When growing up children often hear their parents telling them to “go outside and play” knowing it is a space where they can safely let off steam, and quite possibly get out from under their feet.

The garden, and the outside generally, can be a powerful place where adults and children have many shared connections. For people living with dementia the outdoors may unlock vivid memories of nature and wildlife, long and sunny days spent outside and the laughter and fun of family games played that similar experiences indoors just cannot replicate.

A lawn full of daisies, buttercups and dandelions is a living carpet where daisy chains, dandelion clocks and the “do you like butter?” games are played. These are even more fun with a willing adult to play along with by wearing daisy chain necklaces and telling the time together.

The weather and nature are ever changing, creating a rich and stimulating environment to explore together and this connection can often help people living with dementia orientate themselves to the time of day and the time of year too. Sharing the joy of being outside with a child can bring past knowledge and interests to life through simple tasks like filling bird feeders, picking some flowers, watering plants or simply sitting and watching them play.

During our research into why care setting gardens are not used more actively we observed examples where the simplest interactions with the outside space by residents living with dementia and their families and gave them a sense of meaningful occupation and unlocked previously forgotten memories and knowledge about the world around them. A bunch of buttercups and a dandelion clock in one home helped a resident recall she was a parent and used to enjoy the games associated with these plants with her children. This beautiful interaction took place on a day when she had not recognised her daughter, making this recollection even more poignant.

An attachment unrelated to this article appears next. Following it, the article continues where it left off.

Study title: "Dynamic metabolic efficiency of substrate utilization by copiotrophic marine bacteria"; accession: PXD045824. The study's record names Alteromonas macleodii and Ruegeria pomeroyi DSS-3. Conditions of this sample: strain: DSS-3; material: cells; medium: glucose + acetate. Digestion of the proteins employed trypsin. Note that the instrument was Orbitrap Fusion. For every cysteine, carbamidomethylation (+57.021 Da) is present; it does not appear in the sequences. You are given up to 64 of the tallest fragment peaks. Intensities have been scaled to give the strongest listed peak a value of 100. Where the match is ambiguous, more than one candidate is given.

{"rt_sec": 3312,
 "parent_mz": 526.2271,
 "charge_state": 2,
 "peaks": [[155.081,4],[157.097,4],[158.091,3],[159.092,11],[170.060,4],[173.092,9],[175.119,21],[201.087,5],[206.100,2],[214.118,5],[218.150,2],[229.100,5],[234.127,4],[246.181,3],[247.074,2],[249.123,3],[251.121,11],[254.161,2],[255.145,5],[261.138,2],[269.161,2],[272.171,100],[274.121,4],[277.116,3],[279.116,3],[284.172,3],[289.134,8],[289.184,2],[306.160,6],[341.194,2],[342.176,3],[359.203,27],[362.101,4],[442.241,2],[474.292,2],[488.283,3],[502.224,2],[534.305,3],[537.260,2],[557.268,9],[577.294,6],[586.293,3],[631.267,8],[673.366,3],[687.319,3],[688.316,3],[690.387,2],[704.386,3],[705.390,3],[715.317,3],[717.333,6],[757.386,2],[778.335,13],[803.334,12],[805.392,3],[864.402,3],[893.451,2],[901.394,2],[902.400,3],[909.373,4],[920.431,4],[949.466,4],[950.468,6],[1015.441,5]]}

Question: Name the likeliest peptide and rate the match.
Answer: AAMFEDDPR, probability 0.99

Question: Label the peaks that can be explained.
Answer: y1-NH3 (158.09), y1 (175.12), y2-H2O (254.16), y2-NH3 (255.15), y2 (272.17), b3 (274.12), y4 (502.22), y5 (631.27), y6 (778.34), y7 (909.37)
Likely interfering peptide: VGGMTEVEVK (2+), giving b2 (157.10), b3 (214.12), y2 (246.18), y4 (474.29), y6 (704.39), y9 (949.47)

In many ways children are set free outside. They can run around, play with balls or help out in a way that inside may be frowned upon or perhaps be considered too boisterous. Children themselves have the ability to help people living with dementia engage with the outdoors through the simple fact they are children doing what children do best outside, playing.

So perhaps one of the simplest ways to support children and people with dementia build a comfortable relationship is to create the natural opportunities of play and connection to nature that the outside can bring. So “Why don’t we go into the garden?” and see what unexpected moments may unfold.


Step Change Design Ltd. was formed to share the findings from a large self funded research project carried out by the two founding Garden Designers into why care setting gardens, particularly for dementia, are not more actively used even when designed to the latest guidance. Their work took them on a remarkable journey deep inside the culture of the care sector, and away from where they expected the answer to lay within the garden.

They have produced their findings in the form of a practical, and beautifully illustrated, Care Culture Map and Handbook. This tool aims to help care settings, and those who support them like Garden Designers, understand what may be hindering the use of the outside and guides them on a journey to greater relationship-centred care and more meaningful engagement by residents with the outside as and when they choose.

More information on their work and support is available at their website: www.stepchange-design.co.uk

Debbie Carroll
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Debbie Carroll

Co-Director at Step Change Design Ltd
I began gardening from an early age and have always had a passion for nature, wildlife, plants and art. Debbie Carroll Garden Design began in 2004 following studying Horticulture and Garden Design at Sparsholt College, Hampshire. Find out more...
Debbie Carroll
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